The market for supply chain management software applications, maintenance and services, or SCM, came in at $6.2 billion in 2009 including applications for procurement software and $4.2 billion without procurement.
That represented a decline of 1.9% from 2008, according to Chad Eschinger, an analyst with Gartner: (203-964-0096). While most businesses would have been proud to only show a 1.9% drop in revenues last year, it’s a far cry from the growth this industry has been used to posting.
In fact, it’s the first time the market has declined since Modern began publishing our annual Top 20 list in 2001. Just two years ago, AMR Research, now part of Gartner, was forecasting the total supply chain management market to reach or exceed $8 billion by 2010. That just isn’t going to happen. “It was a very difficult year,” says Eschinger.
Last year was a year for the status quo. The market leaders look much the same as they did in 2008, with SAP ($820 million) and Oracle ($715 million) at the top of the list, with numbers that were essentially unchanged from last year. They were followed by JDA Software ($385.6 million), RedPrairie ($261 million) and Manhattan Associates ($247 million).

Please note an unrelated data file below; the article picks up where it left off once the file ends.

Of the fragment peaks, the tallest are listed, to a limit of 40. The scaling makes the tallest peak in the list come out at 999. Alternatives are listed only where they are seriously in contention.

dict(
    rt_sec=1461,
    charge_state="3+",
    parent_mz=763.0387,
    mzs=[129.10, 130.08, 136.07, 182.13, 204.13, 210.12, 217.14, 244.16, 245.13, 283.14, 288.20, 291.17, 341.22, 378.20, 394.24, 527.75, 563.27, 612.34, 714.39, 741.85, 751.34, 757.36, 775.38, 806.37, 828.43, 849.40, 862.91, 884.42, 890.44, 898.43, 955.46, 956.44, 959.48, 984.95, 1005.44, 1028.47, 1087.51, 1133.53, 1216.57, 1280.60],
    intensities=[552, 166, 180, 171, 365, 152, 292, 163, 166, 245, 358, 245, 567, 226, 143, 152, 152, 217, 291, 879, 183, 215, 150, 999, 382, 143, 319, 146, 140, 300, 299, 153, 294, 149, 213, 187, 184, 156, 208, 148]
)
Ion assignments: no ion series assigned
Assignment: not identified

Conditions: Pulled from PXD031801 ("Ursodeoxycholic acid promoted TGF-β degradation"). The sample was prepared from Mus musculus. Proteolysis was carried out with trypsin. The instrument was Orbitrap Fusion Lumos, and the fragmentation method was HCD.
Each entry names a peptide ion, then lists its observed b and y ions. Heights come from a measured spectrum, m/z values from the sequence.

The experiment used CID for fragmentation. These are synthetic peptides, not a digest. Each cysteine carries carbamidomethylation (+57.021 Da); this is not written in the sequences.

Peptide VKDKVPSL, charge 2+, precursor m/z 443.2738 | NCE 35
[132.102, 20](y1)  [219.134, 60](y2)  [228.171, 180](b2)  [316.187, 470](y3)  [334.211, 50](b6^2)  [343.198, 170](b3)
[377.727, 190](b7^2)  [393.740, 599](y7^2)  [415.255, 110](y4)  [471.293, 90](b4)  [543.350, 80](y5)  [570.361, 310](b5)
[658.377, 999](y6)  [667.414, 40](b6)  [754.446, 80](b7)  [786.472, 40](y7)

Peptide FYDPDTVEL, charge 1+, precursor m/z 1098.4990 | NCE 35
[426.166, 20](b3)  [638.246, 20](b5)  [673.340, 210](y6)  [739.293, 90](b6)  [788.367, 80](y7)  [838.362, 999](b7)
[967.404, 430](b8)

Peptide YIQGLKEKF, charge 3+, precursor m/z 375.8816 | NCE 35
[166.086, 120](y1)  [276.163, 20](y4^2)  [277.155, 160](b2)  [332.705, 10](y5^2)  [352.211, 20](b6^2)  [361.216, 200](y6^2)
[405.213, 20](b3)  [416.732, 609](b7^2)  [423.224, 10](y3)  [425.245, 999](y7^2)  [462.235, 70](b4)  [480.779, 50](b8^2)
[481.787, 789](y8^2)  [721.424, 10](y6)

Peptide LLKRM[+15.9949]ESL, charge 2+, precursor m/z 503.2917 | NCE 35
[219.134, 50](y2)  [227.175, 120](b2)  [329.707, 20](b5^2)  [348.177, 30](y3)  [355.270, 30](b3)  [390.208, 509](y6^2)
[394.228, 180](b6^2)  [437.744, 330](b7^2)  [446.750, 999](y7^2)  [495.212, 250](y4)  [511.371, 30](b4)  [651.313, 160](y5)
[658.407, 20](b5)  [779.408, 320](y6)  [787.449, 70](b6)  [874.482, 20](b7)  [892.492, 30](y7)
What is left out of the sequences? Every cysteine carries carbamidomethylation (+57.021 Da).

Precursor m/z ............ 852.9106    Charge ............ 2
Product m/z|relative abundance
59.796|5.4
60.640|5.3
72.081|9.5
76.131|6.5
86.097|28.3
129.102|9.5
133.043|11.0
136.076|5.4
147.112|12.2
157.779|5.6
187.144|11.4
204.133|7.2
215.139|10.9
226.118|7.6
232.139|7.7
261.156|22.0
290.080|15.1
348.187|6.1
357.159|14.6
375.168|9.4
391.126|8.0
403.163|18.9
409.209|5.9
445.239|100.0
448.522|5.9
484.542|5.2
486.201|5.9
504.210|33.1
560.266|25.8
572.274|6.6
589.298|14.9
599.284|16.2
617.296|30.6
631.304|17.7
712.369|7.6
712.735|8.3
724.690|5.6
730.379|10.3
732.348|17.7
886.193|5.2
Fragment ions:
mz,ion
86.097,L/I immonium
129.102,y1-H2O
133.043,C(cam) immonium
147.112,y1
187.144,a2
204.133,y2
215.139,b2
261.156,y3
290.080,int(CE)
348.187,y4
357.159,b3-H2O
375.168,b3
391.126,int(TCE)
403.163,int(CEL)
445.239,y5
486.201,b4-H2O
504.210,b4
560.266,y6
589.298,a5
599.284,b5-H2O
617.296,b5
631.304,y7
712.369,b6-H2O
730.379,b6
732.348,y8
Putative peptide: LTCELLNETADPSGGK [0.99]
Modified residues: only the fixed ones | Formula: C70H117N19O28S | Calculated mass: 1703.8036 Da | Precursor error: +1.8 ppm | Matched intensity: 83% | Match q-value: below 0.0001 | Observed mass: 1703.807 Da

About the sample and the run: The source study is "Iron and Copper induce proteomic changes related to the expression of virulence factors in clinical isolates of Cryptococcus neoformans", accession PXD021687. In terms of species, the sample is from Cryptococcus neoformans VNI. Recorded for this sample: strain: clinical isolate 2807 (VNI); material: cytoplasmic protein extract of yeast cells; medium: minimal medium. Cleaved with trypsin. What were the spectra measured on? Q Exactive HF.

About the Author
Editor at Large
Subscribe to Logistics Management magazine
Information abounds about the growing trend of electric lift trucks and the advantages and disadvantages of the electric solution. Amid all of the information from so many sources, what's the truth about electric lift trucks?
This complimentary white paper breaks through the clutter to review why electric lift trucks are gaining in popularity and also to review their challenges, as well as their economic and environmental benefits.
Three weeks after initiating a coordinated series of slowdowns that have mired the major West Coast ports of Tacoma, Seattle, Oakland, Los Angeles and Long Beach, the ILWU has pushed away from the bargaining table.
DHL has released the third edition of its Global Connectedness Index (GCI), a detailed analysis of the state of globalization around the world.
The truck driver shortage is worsening, threatening the trucking industry’s ability to serve the nation’s supply chains. The shortage will almost certainly cause fleets’ costs to increase and shippers’ rate to continue to rise.
The Agriculture Transportation Coalition has asked the Administration to bring in a federal mediator to help resolve the negotiations, and if a strike or lockout occurs, the AgTC advocates the rarely-invoked Taft-Hartley Act.